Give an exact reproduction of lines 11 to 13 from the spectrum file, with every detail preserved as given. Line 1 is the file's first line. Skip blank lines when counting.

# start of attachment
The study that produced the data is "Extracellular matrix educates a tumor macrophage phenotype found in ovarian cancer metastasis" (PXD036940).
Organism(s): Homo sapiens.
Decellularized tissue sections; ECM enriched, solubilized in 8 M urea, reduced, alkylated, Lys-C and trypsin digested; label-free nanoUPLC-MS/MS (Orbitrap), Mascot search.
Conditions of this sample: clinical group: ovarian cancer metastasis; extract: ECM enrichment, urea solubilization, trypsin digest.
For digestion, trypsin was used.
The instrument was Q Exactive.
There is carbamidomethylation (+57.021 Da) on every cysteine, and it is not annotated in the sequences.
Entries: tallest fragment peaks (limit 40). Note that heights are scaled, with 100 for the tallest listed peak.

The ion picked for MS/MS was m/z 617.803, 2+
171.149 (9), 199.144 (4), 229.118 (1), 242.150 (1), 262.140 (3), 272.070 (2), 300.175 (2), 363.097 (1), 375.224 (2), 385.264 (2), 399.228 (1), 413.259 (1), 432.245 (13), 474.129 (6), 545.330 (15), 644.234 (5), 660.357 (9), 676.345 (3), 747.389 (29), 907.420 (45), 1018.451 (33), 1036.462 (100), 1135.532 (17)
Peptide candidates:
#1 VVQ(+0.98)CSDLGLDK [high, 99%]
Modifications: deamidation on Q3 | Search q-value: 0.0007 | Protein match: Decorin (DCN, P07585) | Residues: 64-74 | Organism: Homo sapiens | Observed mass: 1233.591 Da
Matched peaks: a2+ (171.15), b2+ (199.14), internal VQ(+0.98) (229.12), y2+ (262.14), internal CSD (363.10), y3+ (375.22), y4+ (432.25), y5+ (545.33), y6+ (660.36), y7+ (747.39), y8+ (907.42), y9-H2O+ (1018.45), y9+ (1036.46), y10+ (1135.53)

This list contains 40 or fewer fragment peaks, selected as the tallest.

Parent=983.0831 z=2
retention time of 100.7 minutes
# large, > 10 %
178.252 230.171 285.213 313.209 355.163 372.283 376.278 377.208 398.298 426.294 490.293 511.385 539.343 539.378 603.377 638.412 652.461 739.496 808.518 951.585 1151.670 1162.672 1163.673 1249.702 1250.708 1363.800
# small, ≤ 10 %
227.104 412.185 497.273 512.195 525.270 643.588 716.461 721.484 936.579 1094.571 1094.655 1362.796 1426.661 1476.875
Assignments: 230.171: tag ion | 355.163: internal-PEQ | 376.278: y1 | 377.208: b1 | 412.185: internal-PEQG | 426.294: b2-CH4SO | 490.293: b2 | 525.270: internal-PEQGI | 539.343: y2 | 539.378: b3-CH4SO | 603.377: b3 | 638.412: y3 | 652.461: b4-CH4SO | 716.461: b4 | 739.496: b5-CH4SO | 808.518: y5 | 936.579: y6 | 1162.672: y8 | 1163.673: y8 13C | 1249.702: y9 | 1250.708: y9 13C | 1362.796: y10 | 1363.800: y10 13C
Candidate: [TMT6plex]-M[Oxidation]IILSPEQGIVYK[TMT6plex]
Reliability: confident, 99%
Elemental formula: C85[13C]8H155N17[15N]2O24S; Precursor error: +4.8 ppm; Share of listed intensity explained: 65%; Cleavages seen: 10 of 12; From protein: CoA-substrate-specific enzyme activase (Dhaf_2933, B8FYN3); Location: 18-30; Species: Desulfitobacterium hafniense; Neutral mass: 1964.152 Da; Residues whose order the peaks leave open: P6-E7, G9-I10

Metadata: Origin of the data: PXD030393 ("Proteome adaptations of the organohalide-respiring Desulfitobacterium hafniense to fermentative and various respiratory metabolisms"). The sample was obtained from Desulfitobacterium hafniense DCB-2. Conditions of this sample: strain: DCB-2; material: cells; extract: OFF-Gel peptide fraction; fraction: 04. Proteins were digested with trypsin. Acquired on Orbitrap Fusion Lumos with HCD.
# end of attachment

Peptide candidates:
#1 VVQ(+0.98)CSDLGLDK [high, 99%]
Modifications: deamidation on Q3 | Search q-value: 0.0007 | Protein match: Decorin (DCN, P07585) | Residues: 64-74 | Organism: Homo sapiens | Observed mass: 1233.591 Da